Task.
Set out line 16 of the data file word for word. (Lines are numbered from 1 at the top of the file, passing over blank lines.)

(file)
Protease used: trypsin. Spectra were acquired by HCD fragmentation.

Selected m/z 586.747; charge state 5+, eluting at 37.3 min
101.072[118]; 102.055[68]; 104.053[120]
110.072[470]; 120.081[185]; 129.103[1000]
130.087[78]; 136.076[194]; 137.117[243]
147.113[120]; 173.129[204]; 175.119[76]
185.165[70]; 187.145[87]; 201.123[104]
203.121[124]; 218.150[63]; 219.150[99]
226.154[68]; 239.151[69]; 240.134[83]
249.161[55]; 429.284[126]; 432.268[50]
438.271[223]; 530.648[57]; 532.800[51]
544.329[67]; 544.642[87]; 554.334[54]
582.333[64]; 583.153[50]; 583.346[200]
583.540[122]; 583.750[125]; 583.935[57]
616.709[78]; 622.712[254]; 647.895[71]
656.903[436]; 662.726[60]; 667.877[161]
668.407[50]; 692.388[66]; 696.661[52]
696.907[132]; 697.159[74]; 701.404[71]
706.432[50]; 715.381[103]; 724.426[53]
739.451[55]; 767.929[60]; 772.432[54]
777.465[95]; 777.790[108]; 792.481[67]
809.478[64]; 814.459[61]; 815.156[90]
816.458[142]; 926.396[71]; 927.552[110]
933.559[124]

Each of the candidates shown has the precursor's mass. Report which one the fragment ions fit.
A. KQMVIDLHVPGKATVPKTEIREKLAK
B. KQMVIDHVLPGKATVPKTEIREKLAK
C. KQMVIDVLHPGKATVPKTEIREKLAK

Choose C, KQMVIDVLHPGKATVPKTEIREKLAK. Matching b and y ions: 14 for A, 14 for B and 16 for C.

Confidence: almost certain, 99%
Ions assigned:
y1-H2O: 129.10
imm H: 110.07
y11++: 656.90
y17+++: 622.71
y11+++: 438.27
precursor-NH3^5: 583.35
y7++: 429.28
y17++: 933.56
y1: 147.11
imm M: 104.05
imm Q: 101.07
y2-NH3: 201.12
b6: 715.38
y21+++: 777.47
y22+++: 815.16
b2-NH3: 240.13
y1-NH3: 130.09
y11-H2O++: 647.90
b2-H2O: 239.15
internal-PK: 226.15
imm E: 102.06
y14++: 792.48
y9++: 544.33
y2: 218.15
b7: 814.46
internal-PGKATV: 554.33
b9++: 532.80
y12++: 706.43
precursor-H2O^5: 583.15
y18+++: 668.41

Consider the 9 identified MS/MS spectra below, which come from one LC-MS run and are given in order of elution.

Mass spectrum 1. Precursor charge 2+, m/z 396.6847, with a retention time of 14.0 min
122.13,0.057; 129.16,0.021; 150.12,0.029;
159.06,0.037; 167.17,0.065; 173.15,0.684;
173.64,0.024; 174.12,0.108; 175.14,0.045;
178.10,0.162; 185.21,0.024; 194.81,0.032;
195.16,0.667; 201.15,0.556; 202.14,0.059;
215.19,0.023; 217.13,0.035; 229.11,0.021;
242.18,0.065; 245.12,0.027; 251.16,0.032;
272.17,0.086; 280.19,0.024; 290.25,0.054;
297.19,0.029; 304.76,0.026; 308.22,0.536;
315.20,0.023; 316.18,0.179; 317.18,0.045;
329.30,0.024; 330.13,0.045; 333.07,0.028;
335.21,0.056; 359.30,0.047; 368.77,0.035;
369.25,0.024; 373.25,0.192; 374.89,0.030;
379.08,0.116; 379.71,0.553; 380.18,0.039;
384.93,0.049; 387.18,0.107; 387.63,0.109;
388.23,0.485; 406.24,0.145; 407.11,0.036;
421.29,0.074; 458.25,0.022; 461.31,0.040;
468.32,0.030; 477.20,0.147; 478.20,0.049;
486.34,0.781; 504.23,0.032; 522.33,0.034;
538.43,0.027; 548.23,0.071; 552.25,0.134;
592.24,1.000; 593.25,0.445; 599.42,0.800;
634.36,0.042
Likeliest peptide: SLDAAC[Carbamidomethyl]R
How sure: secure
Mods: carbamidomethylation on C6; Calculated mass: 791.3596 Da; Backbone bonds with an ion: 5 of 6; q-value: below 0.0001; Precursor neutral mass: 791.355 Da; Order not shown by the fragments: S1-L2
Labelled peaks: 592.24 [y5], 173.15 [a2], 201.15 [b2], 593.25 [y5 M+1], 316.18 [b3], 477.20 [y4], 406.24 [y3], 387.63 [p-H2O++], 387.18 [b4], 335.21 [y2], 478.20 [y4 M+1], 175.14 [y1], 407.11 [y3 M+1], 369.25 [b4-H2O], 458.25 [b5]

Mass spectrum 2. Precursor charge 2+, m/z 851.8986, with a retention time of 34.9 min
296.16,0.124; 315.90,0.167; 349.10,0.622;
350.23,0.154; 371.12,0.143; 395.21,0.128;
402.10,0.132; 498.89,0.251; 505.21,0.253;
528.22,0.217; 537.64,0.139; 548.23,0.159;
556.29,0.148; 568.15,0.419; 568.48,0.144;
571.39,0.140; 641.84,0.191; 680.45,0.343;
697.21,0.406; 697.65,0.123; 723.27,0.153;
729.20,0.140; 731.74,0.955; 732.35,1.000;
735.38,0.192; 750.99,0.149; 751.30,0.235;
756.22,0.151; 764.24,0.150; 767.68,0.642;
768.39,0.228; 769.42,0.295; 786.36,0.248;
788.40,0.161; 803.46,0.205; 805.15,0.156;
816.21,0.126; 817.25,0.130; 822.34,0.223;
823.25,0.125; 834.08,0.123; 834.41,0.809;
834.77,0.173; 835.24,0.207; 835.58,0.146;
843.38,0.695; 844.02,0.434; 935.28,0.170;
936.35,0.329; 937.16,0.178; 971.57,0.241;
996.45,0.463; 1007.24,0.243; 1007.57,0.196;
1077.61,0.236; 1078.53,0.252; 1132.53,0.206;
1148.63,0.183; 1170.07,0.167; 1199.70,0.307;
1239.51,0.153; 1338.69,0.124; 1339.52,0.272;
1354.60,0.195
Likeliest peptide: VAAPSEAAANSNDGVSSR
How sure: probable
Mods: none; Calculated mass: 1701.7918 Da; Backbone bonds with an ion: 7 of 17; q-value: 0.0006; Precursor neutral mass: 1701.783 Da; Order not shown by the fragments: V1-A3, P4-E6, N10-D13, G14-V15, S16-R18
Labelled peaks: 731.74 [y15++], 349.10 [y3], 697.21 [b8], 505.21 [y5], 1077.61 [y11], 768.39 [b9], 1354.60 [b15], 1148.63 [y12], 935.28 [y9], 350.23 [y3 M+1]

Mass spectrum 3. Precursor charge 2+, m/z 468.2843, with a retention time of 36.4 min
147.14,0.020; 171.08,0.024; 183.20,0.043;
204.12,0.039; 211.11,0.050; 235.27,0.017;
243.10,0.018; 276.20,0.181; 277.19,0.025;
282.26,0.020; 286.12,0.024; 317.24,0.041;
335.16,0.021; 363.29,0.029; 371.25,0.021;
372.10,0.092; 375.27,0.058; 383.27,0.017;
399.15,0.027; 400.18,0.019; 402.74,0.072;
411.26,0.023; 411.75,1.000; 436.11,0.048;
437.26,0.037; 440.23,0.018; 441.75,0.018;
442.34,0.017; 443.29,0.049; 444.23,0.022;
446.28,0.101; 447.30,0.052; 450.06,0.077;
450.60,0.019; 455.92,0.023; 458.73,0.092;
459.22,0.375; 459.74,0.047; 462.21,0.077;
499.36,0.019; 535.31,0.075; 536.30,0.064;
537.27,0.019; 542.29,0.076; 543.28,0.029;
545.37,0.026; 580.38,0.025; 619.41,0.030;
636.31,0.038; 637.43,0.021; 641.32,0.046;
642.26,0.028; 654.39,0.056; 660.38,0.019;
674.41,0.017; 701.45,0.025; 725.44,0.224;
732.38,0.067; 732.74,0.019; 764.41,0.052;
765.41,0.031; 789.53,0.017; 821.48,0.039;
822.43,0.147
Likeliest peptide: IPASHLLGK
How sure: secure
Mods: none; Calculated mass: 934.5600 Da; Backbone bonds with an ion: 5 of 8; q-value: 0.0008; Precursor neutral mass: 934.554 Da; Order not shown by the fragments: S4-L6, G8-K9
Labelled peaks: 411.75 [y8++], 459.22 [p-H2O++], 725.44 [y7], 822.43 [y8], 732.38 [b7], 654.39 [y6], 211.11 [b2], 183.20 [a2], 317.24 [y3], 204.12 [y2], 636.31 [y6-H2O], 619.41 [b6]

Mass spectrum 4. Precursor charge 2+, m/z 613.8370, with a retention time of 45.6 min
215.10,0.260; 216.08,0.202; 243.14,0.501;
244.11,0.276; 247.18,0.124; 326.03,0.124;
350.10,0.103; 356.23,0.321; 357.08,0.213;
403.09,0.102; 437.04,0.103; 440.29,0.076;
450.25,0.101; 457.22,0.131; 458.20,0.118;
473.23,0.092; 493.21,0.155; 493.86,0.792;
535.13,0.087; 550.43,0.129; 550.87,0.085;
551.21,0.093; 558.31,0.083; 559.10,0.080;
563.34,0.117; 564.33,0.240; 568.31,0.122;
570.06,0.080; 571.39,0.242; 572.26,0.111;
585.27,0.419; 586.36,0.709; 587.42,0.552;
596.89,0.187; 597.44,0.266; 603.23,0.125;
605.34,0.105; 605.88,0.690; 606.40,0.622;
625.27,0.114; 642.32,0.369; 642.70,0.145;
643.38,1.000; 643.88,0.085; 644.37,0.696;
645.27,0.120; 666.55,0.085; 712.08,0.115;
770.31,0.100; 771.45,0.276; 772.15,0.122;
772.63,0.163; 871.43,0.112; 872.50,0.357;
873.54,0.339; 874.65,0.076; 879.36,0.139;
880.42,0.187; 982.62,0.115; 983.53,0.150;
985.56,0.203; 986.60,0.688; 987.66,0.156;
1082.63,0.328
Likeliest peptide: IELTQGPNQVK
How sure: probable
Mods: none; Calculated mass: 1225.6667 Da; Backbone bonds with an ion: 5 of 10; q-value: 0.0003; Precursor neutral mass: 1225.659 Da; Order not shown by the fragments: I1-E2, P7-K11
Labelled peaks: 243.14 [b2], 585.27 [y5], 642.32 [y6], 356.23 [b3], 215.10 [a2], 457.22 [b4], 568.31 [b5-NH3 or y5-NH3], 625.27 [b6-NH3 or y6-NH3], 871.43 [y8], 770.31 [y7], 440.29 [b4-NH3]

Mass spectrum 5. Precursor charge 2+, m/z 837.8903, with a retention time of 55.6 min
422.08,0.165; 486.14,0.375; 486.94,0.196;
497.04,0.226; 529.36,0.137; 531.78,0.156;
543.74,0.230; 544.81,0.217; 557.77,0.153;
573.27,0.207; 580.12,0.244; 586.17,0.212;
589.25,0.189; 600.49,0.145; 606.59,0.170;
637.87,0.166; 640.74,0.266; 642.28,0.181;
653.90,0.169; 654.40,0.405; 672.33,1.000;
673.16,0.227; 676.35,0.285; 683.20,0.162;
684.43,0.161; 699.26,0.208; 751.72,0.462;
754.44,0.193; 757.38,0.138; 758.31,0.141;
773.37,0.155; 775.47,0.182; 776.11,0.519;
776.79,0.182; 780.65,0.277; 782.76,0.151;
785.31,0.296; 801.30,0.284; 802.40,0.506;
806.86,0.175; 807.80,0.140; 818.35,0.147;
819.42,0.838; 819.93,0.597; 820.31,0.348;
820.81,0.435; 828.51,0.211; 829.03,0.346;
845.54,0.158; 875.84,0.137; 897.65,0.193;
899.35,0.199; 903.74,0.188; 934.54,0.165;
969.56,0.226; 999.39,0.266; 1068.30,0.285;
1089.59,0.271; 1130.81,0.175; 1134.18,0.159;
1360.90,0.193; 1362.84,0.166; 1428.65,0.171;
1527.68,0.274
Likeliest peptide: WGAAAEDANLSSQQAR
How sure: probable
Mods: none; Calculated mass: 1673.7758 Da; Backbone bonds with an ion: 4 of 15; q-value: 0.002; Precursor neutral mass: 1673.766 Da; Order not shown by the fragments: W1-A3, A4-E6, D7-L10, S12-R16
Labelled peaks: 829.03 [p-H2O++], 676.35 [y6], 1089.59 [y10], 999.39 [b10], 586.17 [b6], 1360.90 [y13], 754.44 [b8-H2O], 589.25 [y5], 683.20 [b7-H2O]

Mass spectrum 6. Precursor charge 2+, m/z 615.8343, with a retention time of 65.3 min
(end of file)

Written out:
656.903[436]; 662.726[60]; 667.877[161]